Amendment No. 38 would put into subsection (6) a requirement that the attendance panel invite the young person or an advocate to make representations to it. That is all that I will say about that amendment. Amendment No. 83, tabled by the hon. Member for Yeovil, makes a similar point.
Amendment No. 87 would require that the Secretary of State set out the rules of the proceedings of the attendance panel in regulations. In particular, it refers to the hearing of representations from the young person against whom it is considering instituting criminal proceedings. As the panel will have a quasi-judicial, or even judicial, function along the lines of a grand jury in the United States, it is important that the proceedings follow the rules that apply to tribunals and courts. It should not necessarily follow the rules of formality, but it should certainly follow the rules of evidence. It should be made clear, for instance, whether the young person will be able to question the panel or the local authority that is instituting the proceedings. Clarification from the Minister on how the panels will operate would be very helpful.
Mr. Laws: I shall say no more other than that amendment No. 83 was tabled by the Liberal Democrats and that we want the Government to put a commitment in the Bill that gives the person an entitlement to advocacy for the reasons that we discussed earlier. It will be interesting to hear the Minister’s response to that proposal. Given that he considered for a while the possibility of granting advocacy for a particularly vulnerable group of young people, we are interested to hear his views about the wider cohort.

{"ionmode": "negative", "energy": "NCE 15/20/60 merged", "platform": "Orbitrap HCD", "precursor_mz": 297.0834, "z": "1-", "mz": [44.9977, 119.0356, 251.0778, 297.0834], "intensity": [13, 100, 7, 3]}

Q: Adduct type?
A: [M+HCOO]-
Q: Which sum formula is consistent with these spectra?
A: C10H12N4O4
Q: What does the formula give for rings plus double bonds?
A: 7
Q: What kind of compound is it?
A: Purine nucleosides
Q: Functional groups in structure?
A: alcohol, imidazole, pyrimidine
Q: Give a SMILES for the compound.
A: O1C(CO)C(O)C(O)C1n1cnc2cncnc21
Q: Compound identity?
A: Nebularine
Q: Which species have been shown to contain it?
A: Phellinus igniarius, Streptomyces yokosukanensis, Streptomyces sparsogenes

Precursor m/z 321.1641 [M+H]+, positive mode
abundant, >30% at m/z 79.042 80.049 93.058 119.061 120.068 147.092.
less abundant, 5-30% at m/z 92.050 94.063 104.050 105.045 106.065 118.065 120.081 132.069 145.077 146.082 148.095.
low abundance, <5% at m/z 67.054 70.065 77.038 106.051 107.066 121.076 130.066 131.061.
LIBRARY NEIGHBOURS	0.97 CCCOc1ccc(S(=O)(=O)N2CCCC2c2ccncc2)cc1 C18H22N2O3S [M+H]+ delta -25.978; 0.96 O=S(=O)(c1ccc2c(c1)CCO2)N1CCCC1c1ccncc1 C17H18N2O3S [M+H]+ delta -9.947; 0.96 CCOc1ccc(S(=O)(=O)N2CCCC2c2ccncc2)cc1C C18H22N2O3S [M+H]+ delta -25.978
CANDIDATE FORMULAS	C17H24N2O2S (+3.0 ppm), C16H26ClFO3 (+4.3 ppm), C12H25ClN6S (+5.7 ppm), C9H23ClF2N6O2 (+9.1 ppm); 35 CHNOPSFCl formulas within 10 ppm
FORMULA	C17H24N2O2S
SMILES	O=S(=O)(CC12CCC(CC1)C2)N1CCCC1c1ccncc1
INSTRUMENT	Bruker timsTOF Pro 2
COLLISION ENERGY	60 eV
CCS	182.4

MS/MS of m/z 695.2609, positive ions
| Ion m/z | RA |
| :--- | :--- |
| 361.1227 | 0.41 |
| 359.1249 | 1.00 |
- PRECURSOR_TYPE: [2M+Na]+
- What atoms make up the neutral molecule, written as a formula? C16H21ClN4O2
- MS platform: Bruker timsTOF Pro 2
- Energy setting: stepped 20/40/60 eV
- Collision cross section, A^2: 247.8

Jim Knight: When the attendance panel is considering whether a local authority should be able to begin proceedings against a young person, it is required to invite the young person to make representations to the panel. Under amendment No. 38, when considering that, the attendance panel would have to invite either the young person or an advocate for the young person to make representations to it. Amendment No. 83 would entitle the young person to advocacy in making those representations.